JOHN CONSTABLE RA (BRITISH 1776 – 1837)
A Woodland Glade: possibly a preparatory study for ‘Jaques and the Wounded Stag’, c.1832-5
Pen and brown ink on wove writing paper
64 x 83 mm (2 1/2 x 3 1/4 in)
Provenance: L.G. Duke (D2299, ‘A Pool with Trees’); sold to Chamberlain, October 1951, for £3; Christopher Fry and thence by descent
From around 1830, Constable began to favour the use of brown pen, ink and wash on paper for trying out his compositional ideas. He was familiar with the drawings made in this vein by seventeenth-century French artist Claude Lorrain. He also knew of the imaginary ‘blot’ drawings made in brown washes by the eighteenth-century British artist and drawing master Alexander Cozens – indeed, in 1823 Constable had even made copies after some of Cozens’s published landscape designs. However by 1830 Constable was also deeply involved in supervising the production of a series of mezzotint engravings after his own compositions, known as English Landscape, the chief purpose of which was to demonstrate what he called the ‘chairo’scuro of nature’. It is perhaps not surprising, then, that in his late career he should turn to the use of monochrome media in his drawings similarly to experiment with the expressive potential of light and shade.
The two compositional drawings catalogued here have been examined by paper historian Peter Bower who has confirmed that both of them are made from the same paper, probably a Whatman writing paper. Their small size and drawn ‘frame’ borders would tend to suggest that they might well have been cut from a letter. Certainly Bower has identified other similar small brown ink drawings by Constable of around the same date, some on Whatman paper, which have close associations with written texts – whether transcripts by the artist of poetry, manuscript letters or other draft jottings by him such as variant titles for English Landscape subjects.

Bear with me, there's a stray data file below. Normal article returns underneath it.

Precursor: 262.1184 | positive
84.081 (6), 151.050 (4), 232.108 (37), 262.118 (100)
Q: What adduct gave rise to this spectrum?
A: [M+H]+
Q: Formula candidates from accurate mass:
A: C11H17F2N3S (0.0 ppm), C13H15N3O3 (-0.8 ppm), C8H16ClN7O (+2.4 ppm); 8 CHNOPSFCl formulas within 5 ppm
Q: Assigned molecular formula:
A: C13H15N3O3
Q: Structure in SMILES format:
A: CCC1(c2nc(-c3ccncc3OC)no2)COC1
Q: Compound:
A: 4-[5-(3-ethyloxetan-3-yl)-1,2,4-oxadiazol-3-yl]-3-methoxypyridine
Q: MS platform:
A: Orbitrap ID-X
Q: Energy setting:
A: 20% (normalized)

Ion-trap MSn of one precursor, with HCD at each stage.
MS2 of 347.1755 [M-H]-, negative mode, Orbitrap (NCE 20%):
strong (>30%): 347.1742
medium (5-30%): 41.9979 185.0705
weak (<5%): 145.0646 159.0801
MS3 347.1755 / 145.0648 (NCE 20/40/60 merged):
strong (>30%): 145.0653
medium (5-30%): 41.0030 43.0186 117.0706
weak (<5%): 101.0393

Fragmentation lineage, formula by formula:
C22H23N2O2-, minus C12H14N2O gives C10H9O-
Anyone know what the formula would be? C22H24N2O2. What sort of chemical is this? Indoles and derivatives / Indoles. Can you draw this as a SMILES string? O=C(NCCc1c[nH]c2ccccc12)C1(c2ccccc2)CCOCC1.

The subject of these two related drawings cannot be identified with any certainty. However they bear strong similarities with the designs Constable was working on between about 1832 and 1835 to illustrate the episode from As you Like It of the melancholy Jaques in the Forest of Arden gazing across a swiftly flowing brook towards a wounded stag. The play ( and this episode from it) was a particular favourite with Constable and with his friend and patron Sir George Beaumont.
Constable’s surviving designs made as illustrations to this Shakespearean scene, which are variously in pencil, watercolour or pen and brown ink, relate to two different projects separated by about three years. He made a finished watercolour of the subject in a horizontal format which he exhibited at the Royal Academy in 1832 and for which three related (and similarly horizontal ) designs survive ( see G.Reynolds, The Later Paintings and Drawings of John Constable, 1984, nos. 32.10-12 and Christie, Old Master and British Drawings, 9 December 2015, lot 216). This version of the subject was subsequently engraved (posthumously) for English Landscape. In addition, there are nine surviving upright designs by Constable, nearly all of them executed in pen and brown ink, which relate to a commission the artist received from the publisher John Martin in 1835 to produce an illustrated vignette of the same episode from As you Like It for a volume entitled The Seven Ages of Shakespeare ( see Reynolds, ibid, nos 35.32-35, 35.37-38 and G.Reynolds, The Early Paintings and Drawings of John Constable, 1996, appendix with additions to the Later Paintings, 35.38 A-C).
If the two designs catalogued here do relate to the Jaques subject, it is difficult to say whether they are more likely to be connected – in their rectangular format – to the earlier, horizontal iteration of the subject made in 1832. Or else, perhaps, whether they are early experimental designs in a horizontal format (for an image subsequently rethought in vertical form) made a few years later for John Martin’s Seven Ages; and perhaps originally drawn in a letter from Constable to Martin which was subsequently cut up. Certainly we know from C. R. Leslie that Constable apparently made ‘nearly twenty sketches’ in connection with this latter project.
We are grateful to Anne Lyles and Peter Bower for their assistance in preparing this catalogue entry.